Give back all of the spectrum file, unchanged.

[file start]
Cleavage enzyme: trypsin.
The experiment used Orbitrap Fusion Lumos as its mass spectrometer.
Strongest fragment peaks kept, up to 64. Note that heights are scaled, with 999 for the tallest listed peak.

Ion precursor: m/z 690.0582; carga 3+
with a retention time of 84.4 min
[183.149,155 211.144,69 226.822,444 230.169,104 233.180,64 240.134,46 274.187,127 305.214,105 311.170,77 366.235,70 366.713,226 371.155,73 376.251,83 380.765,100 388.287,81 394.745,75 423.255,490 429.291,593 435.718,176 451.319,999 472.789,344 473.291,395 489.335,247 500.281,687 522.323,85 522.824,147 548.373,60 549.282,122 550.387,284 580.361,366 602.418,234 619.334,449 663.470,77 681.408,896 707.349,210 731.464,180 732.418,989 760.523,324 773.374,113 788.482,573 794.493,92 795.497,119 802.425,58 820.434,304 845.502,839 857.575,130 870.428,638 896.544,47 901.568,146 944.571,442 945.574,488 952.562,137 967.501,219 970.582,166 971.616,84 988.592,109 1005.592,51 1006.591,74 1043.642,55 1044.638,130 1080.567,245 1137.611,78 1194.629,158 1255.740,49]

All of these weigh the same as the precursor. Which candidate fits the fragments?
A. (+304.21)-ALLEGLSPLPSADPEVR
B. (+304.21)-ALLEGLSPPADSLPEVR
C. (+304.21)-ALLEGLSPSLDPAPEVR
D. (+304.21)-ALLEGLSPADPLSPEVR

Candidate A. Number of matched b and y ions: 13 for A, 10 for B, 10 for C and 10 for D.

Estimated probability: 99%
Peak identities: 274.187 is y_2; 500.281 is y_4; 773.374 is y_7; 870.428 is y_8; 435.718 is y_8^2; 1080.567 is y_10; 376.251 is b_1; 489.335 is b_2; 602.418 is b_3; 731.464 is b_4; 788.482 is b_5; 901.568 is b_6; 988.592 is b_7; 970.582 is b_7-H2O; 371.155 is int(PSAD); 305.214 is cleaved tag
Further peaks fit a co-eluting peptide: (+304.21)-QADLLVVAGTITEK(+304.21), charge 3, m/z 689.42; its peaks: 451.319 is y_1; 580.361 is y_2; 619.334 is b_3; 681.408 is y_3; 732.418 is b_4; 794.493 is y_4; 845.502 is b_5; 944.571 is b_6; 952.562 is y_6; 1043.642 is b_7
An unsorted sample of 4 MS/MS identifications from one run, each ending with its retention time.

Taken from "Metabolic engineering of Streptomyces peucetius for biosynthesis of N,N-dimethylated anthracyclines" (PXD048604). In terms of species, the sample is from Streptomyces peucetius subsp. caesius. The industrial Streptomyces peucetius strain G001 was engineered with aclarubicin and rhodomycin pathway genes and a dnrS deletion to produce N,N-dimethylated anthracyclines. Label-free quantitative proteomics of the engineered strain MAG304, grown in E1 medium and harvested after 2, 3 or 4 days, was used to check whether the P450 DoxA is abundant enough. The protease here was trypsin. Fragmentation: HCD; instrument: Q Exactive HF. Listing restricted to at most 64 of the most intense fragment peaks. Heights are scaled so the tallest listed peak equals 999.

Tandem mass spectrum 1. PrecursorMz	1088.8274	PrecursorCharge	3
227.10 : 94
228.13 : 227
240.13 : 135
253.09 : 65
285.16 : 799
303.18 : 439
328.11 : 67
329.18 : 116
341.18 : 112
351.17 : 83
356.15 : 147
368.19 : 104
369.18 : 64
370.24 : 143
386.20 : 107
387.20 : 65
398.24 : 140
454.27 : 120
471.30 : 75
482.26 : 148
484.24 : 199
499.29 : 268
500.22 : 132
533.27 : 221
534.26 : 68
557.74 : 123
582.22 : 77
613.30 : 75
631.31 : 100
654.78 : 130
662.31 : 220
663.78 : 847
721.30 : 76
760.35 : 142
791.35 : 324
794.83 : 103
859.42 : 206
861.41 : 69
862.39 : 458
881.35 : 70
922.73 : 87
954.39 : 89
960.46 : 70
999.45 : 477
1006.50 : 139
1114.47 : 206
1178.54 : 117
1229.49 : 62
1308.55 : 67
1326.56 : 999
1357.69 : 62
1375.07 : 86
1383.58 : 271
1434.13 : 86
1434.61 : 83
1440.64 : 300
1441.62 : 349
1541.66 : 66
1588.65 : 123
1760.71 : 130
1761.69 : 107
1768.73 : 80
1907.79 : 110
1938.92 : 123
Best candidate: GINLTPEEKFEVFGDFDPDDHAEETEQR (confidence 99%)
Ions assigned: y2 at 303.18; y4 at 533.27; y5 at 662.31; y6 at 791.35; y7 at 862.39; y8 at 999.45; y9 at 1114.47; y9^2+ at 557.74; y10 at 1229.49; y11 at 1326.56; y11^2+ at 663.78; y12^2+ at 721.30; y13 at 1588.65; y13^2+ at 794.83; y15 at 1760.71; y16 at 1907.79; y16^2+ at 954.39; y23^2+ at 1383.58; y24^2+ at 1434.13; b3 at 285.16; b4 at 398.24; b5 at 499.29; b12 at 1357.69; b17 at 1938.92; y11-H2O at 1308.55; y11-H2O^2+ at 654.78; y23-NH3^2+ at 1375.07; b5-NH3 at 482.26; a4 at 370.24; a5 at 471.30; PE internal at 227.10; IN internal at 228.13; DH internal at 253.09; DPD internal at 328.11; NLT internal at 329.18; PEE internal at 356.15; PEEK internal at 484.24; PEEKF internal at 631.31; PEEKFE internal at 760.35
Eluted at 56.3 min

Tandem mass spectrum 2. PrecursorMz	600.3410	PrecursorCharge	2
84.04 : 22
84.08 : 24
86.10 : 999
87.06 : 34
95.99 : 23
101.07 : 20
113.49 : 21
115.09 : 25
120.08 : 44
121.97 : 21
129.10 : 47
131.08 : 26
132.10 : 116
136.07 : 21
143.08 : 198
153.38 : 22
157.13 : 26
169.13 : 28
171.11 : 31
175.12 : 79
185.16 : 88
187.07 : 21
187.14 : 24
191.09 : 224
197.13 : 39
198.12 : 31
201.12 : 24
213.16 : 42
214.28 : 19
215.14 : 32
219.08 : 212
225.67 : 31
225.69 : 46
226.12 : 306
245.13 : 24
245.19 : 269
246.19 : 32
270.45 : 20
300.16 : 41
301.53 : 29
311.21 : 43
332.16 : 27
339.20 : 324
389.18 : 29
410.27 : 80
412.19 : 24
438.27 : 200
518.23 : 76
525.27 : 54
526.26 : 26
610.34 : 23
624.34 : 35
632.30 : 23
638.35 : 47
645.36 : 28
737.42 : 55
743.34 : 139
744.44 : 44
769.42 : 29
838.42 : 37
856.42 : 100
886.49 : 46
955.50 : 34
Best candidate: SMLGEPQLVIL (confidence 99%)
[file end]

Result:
Cleavage enzyme: trypsin.
The experiment used Orbitrap Fusion Lumos as its mass spectrometer.
Strongest fragment peaks kept, up to 64. Note that heights are scaled, with 999 for the tallest listed peak.

Ion precursor: m/z 690.0582; carga 3+
with a retention time of 84.4 min
[183.149,155 211.144,69 226.822,444 230.169,104 233.180,64 240.134,46 274.187,127 305.214,105 311.170,77 366.235,70 366.713,226 371.155,73 376.251,83 380.765,100 388.287,81 394.745,75 423.255,490 429.291,593 435.718,176 451.319,999 472.789,344 473.291,395 489.335,247 500.281,687 522.323,85 522.824,147 548.373,60 549.282,122 550.387,284 580.361,366 602.418,234 619.334,449 663.470,77 681.408,896 707.349,210 731.464,180 732.418,989 760.523,324 773.374,113 788.482,573 794.493,92 795.497,119 802.425,58 820.434,304 845.502,839 857.575,130 870.428,638 896.544,47 901.568,146 944.571,442 945.574,488 952.562,137 967.501,219 970.582,166 971.616,84 988.592,109 1005.592,51 1006.591,74 1043.642,55 1044.638,130 1080.567,245 1137.611,78 1194.629,158 1255.740,49]

All of these weigh the same as the precursor. Which candidate fits the fragments?
A. (+304.21)-ALLEGLSPLPSADPEVR
B. (+304.21)-ALLEGLSPPADSLPEVR
C. (+304.21)-ALLEGLSPSLDPAPEVR
D. (+304.21)-ALLEGLSPADPLSPEVR

Candidate A. Number of matched b and y ions: 13 for A, 10 for B, 10 for C and 10 for D.

Estimated probability: 99%
Peak identities: 274.187 is y_2; 500.281 is y_4; 773.374 is y_7; 870.428 is y_8; 435.718 is y_8^2; 1080.567 is y_10; 376.251 is b_1; 489.335 is b_2; 602.418 is b_3; 731.464 is b_4; 788.482 is b_5; 901.568 is b_6; 988.592 is b_7; 970.582 is b_7-H2O; 371.155 is int(PSAD); 305.214 is cleaved tag
Further peaks fit a co-eluting peptide: (+304.21)-QADLLVVAGTITEK(+304.21), charge 3, m/z 689.42; its peaks: 451.319 is y_1; 580.361 is y_2; 619.334 is b_3; 681.408 is y_3; 732.418 is b_4; 794.493 is y_4; 845.502 is b_5; 944.571 is b_6; 952.562 is y_6; 1043.642 is b_7
An unsorted sample of 4 MS/MS identifications from one run, each ending with its retention time.

Taken from "Metabolic engineering of Streptomyces peucetius for biosynthesis of N,N-dimethylated anthracyclines" (PXD048604). In terms of species, the sample is from Streptomyces peucetius subsp. caesius. The industrial Streptomyces peucetius strain G001 was engineered with aclarubicin and rhodomycin pathway genes and a dnrS deletion to produce N,N-dimethylated anthracyclines. Label-free quantitative proteomics of the engineered strain MAG304, grown in E1 medium and harvested after 2, 3 or 4 days, was used to check whether the P450 DoxA is abundant enough. The protease here was trypsin. Fragmentation: HCD; instrument: Q Exactive HF. Listing restricted to at most 64 of the most intense fragment peaks. Heights are scaled so the tallest listed peak equals 999.

Tandem mass spectrum 1. PrecursorMz	1088.8274	PrecursorCharge	3
227.10 : 94
228.13 : 227
240.13 : 135
253.09 : 65
285.16 : 799
303.18 : 439
328.11 : 67
329.18 : 116
341.18 : 112
351.17 : 83
356.15 : 147
368.19 : 104
369.18 : 64
370.24 : 143
386.20 : 107
387.20 : 65
398.24 : 140
454.27 : 120
471.30 : 75
482.26 : 148
484.24 : 199
499.29 : 268
500.22 : 132
533.27 : 221
534.26 : 68
557.74 : 123
582.22 : 77
613.30 : 75
631.31 : 100
654.78 : 130
662.31 : 220
663.78 : 847
721.30 : 76
760.35 : 142
791.35 : 324
794.83 : 103
859.42 : 206
861.41 : 69
862.39 : 458
881.35 : 70
922.73 : 87
954.39 : 89
960.46 : 70
999.45 : 477
1006.50 : 139
1114.47 : 206
1178.54 : 117
1229.49 : 62
1308.55 : 67
1326.56 : 999
1357.69 : 62
1375.07 : 86
1383.58 : 271
1434.13 : 86
1434.61 : 83
1440.64 : 300
1441.62 : 349
1541.66 : 66
1588.65 : 123
1760.71 : 130
1761.69 : 107
1768.73 : 80
1907.79 : 110
1938.92 : 123
Best candidate: GINLTPEEKFEVFGDFDPDDHAEETEQR (confidence 99%)
Ions assigned: y2 at 303.18; y4 at 533.27; y5 at 662.31; y6 at 791.35; y7 at 862.39; y8 at 999.45; y9 at 1114.47; y9^2+ at 557.74; y10 at 1229.49; y11 at 1326.56; y11^2+ at 663.78; y12^2+ at 721.30; y13 at 1588.65; y13^2+ at 794.83; y15 at 1760.71; y16 at 1907.79; y16^2+ at 954.39; y23^2+ at 1383.58; y24^2+ at 1434.13; b3 at 285.16; b4 at 398.24; b5 at 499.29; b12 at 1357.69; b17 at 1938.92; y11-H2O at 1308.55; y11-H2O^2+ at 654.78; y23-NH3^2+ at 1375.07; b5-NH3 at 482.26; a4 at 370.24; a5 at 471.30; PE internal at 227.10; IN internal at 228.13; DH internal at 253.09; DPD internal at 328.11; NLT internal at 329.18; PEE internal at 356.15; PEEK internal at 484.24; PEEKF internal at 631.31; PEEKFE internal at 760.35
Eluted at 56.3 min

Tandem mass spectrum 2. PrecursorMz	600.3410	PrecursorCharge	2
84.04 : 22
84.08 : 24
86.10 : 999
87.06 : 34
95.99 : 23
101.07 : 20
113.49 : 21
115.09 : 25
120.08 : 44
121.97 : 21
129.10 : 47
131.08 : 26
132.10 : 116
136.07 : 21
143.08 : 198
153.38 : 22
157.13 : 26
169.13 : 28
171.11 : 31
175.12 : 79
185.16 : 88
187.07 : 21
187.14 : 24
191.09 : 224
197.13 : 39
198.12 : 31
201.12 : 24
213.16 : 42
214.28 : 19
215.14 : 32
219.08 : 212
225.67 : 31
225.69 : 46
226.12 : 306
245.13 : 24
245.19 : 269
246.19 : 32
270.45 : 20
300.16 : 41
301.53 : 29
311.21 : 43
332.16 : 27
339.20 : 324
389.18 : 29
410.27 : 80
412.19 : 24
438.27 : 200
518.23 : 76
525.27 : 54
526.26 : 26
610.34 : 23
624.34 : 35
632.30 : 23
638.35 : 47
645.36 : 28
737.42 : 55
743.34 : 139
744.44 : 44
769.42 : 29
838.42 : 37
856.42 : 100
886.49 : 46
955.50 : 34
Best candidate: SMLGEPQLVIL (confidence 99%)